Feb 22 A judge has crushed the hopes of a group
of investors in Ultra Petroleum Inc, a bankrupt
natural gas company, who had sought to collect a $300 million
windfall because a clerk entered a court order on the wrong
U.S. Bankruptcy Judge Marvin Isgur approved on Feb. 13 the
disclosures for Ultra's plan to emerge from Chapter 11, although
his order was not put on the docket until the morning of Feb.
14. Some holders of Ultra's notes then argued that the delay
changed the plan's economics in their favor, until Isgur ruled
against them on Tuesday.
"I couldn't have imagined this would be entered on the wrong
date," Isgur said, adding that it was not clear why.
During a hurried conference call, the Houston bankruptcy
judge said all the parties expected his order to be entered on
the court's docket the same day he approved it, not the next
The mix-up prompted some holders of Ultra's notes to file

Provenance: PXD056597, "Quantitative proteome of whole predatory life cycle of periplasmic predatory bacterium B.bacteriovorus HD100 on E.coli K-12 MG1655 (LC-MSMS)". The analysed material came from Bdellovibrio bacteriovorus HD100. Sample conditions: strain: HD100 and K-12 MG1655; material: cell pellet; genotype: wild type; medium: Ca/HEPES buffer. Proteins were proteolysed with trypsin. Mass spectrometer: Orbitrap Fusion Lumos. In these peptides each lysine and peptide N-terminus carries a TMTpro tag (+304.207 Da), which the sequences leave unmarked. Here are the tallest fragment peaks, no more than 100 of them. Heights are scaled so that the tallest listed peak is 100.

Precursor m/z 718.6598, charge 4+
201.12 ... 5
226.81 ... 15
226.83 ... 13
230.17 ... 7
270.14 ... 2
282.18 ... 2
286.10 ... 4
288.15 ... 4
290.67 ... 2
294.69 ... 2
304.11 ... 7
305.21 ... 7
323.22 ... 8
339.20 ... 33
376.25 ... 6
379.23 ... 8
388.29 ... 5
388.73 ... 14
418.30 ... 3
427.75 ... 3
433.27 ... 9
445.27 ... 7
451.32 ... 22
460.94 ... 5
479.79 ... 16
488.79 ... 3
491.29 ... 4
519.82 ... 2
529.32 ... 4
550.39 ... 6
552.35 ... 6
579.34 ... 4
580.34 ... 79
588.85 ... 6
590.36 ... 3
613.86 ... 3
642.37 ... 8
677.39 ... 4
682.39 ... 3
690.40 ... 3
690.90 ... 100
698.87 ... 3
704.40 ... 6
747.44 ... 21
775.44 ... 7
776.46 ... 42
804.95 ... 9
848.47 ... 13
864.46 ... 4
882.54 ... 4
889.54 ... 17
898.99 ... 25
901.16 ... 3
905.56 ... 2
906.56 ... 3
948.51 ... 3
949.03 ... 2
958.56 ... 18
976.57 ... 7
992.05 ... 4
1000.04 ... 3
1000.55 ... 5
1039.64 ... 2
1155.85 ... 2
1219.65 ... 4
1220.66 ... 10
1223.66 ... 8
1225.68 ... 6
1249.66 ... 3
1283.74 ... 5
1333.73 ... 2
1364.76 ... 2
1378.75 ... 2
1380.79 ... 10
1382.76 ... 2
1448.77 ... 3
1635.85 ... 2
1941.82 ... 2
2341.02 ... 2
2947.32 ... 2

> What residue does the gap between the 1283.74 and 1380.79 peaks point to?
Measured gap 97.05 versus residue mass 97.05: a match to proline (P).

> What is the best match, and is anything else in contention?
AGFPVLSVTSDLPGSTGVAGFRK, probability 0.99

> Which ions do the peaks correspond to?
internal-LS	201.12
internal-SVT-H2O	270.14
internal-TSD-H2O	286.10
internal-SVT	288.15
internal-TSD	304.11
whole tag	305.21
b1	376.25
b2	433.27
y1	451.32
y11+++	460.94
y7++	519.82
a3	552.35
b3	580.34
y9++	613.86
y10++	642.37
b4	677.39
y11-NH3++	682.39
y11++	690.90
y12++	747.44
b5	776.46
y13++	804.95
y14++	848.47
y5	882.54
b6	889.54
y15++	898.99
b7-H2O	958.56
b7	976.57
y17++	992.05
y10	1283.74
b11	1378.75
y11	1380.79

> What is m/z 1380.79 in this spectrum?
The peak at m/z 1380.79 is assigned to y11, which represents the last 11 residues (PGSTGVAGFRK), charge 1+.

court papers on Monday arguing the day difference would mean the
company's rights offering should be delayed to Wednesday from
Tuesday, as originally planned.
The delayed rights offering in turn would affect the formula
for natural gas prices used to establish Ultra's value in its
Chapter 11 plan, reducing it to $5.5 billion from $6 billion.
That in turn would impact how noteholders would split the
equity in the reorganized company with its shareholders. At the
lower valuation the noteholders estimated they would get an
additional $303 million, according to court filings.
A group of Ultra's shareholders argued the noteholders were
trying to "seize upon a clerical inadvertence to deprive equity
holders of hundreds of millions of dollars of value."
Isgur said he would not change the "economics" of his order,
and the restructuring agreement behind Ultra's disclosures, over
a clerical error. He maintained Tuesday was the opening of
Ultra's rights offering.
Ultra plans to emerge from bankruptcy by converting $1.3
billion of its notes into stock in the reorganized company and
by raising $580 million from a rights offering.
Ultra produces gas in Wyoming, Pennsylvania and Utah, and
filed for Chapter 11 protection in April amid the worst energy
price slump in a generation.
(Reporting by Jim Christie; editing by Grant McCool)